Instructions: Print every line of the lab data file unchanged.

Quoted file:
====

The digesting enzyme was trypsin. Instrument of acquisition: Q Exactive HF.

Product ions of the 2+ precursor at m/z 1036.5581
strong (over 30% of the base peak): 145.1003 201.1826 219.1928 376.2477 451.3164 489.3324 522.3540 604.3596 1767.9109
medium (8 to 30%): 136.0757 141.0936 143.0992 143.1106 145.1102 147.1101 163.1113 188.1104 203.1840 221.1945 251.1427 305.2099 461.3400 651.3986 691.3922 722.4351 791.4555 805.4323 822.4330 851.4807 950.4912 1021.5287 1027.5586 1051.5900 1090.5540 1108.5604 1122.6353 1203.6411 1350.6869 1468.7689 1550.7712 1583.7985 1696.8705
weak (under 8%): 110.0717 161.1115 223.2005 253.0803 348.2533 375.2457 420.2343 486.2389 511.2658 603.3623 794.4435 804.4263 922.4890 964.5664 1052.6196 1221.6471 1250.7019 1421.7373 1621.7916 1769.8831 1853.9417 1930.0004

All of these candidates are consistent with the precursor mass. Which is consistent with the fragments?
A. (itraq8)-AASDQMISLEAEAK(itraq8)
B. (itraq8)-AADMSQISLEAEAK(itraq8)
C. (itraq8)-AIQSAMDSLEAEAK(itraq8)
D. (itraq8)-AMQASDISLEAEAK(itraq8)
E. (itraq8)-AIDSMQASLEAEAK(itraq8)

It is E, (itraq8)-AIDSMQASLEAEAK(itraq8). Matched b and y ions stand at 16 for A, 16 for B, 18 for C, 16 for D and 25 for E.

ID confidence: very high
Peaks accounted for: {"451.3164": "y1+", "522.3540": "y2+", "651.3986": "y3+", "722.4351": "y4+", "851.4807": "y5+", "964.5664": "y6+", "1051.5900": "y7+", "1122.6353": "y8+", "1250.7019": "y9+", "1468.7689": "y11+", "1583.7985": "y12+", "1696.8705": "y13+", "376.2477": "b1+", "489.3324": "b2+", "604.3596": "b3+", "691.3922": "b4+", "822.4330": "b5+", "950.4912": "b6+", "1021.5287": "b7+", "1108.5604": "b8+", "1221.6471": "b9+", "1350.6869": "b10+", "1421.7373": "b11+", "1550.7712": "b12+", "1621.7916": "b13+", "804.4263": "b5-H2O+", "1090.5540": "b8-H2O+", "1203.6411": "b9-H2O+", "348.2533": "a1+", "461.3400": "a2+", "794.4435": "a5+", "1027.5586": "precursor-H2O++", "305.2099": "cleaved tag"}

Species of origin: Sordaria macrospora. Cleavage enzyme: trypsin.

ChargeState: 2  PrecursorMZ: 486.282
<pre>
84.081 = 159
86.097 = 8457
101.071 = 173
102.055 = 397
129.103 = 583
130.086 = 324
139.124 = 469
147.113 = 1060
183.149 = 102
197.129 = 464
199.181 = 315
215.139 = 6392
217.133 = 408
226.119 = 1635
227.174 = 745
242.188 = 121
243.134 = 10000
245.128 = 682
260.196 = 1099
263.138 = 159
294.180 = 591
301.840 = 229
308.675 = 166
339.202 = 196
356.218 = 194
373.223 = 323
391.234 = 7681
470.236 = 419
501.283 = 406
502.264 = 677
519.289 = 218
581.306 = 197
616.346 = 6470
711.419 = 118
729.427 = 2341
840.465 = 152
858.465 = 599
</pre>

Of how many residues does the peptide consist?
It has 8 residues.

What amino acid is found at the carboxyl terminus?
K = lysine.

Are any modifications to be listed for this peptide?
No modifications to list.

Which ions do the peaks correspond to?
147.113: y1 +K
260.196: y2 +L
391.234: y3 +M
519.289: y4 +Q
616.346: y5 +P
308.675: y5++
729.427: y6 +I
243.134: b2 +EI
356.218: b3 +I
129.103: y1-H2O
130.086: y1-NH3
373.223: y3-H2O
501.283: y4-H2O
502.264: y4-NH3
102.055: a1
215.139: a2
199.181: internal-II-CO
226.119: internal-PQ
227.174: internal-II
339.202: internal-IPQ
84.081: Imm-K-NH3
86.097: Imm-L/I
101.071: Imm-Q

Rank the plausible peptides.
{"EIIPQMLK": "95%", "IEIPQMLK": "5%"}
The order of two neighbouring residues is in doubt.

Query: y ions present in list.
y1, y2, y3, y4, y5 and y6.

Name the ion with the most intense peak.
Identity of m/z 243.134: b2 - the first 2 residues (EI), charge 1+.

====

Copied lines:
The digesting enzyme was trypsin. Instrument of acquisition: Q Exactive HF.

Product ions of the 2+ precursor at m/z 1036.5581
strong (over 30% of the base peak): 145.1003 201.1826 219.1928 376.2477 451.3164 489.3324 522.3540 604.3596 1767.9109
medium (8 to 30%): 136.0757 141.0936 143.0992 143.1106 145.1102 147.1101 163.1113 188.1104 203.1840 221.1945 251.1427 305.2099 461.3400 651.3986 691.3922 722.4351 791.4555 805.4323 822.4330 851.4807 950.4912 1021.5287 1027.5586 1051.5900 1090.5540 1108.5604 1122.6353 1203.6411 1350.6869 1468.7689 1550.7712 1583.7985 1696.8705
weak (under 8%): 110.0717 161.1115 223.2005 253.0803 348.2533 375.2457 420.2343 486.2389 511.2658 603.3623 794.4435 804.4263 922.4890 964.5664 1052.6196 1221.6471 1250.7019 1421.7373 1621.7916 1769.8831 1853.9417 1930.0004

All of these candidates are consistent with the precursor mass. Which is consistent with the fragments?
A. (itraq8)-AASDQMISLEAEAK(itraq8)
B. (itraq8)-AADMSQISLEAEAK(itraq8)
C. (itraq8)-AIQSAMDSLEAEAK(itraq8)
D. (itraq8)-AMQASDISLEAEAK(itraq8)
E. (itraq8)-AIDSMQASLEAEAK(itraq8)

It is E, (itraq8)-AIDSMQASLEAEAK(itraq8). Matched b and y ions stand at 16 for A, 16 for B, 18 for C, 16 for D and 25 for E.

ID confidence: very high
Peaks accounted for: {"451.3164": "y1+", "522.3540": "y2+", "651.3986": "y3+", "722.4351": "y4+", "851.4807": "y5+", "964.5664": "y6+", "1051.5900": "y7+", "1122.6353": "y8+", "1250.7019": "y9+", "1468.7689": "y11+", "1583.7985": "y12+", "1696.8705": "y13+", "376.2477": "b1+", "489.3324": "b2+", "604.3596": "b3+", "691.3922": "b4+", "822.4330": "b5+", "950.4912": "b6+", "1021.5287": "b7+", "1108.5604": "b8+", "1221.6471": "b9+", "1350.6869": "b10+", "1421.7373": "b11+", "1550.7712": "b12+", "1621.7916": "b13+", "804.4263": "b5-H2O+", "1090.5540": "b8-H2O+", "1203.6411": "b9-H2O+", "348.2533": "a1+", "461.3400": "a2+", "794.4435": "a5+", "1027.5586": "precursor-H2O++", "305.2099": "cleaved tag"}

Species of origin: Sordaria macrospora. Cleavage enzyme: trypsin.

ChargeState: 2  PrecursorMZ: 486.282
<pre>
84.081 = 159
86.097 = 8457
101.071 = 173
102.055 = 397
129.103 = 583
130.086 = 324
139.124 = 469
147.113 = 1060
183.149 = 102
197.129 = 464
199.181 = 315
215.139 = 6392
217.133 = 408
226.119 = 1635
227.174 = 745
242.188 = 121
243.134 = 10000
245.128 = 682
260.196 = 1099
263.138 = 159
294.180 = 591
301.840 = 229
308.675 = 166
339.202 = 196
356.218 = 194
373.223 = 323
391.234 = 7681
470.236 = 419
501.283 = 406
502.264 = 677
519.289 = 218
581.306 = 197
616.346 = 6470
711.419 = 118
729.427 = 2341
840.465 = 152
858.465 = 599
</pre>

Of how many residues does the peptide consist?
It has 8 residues.

What amino acid is found at the carboxyl terminus?
K = lysine.

Are any modifications to be listed for this peptide?
No modifications to list.

Which ions do the peaks correspond to?
147.113: y1 +K
260.196: y2 +L
391.234: y3 +M
519.289: y4 +Q
616.346: y5 +P
308.675: y5++
729.427: y6 +I
243.134: b2 +EI
356.218: b3 +I
129.103: y1-H2O
130.086: y1-NH3
373.223: y3-H2O
501.283: y4-H2O
502.264: y4-NH3
102.055: a1
215.139: a2
199.181: internal-II-CO
226.119: internal-PQ
227.174: internal-II
339.202: internal-IPQ
84.081: Imm-K-NH3
86.097: Imm-L/I
101.071: Imm-Q

Rank the plausible peptides.
{"EIIPQMLK": "95%", "IEIPQMLK": "5%"}
The order of two neighbouring residues is in doubt.

Query: y ions present in list.
y1, y2, y3, y4, y5 and y6.

Name the ion with the most intense peak.
Identity of m/z 243.134: b2 - the first 2 residues (EI), charge 1+.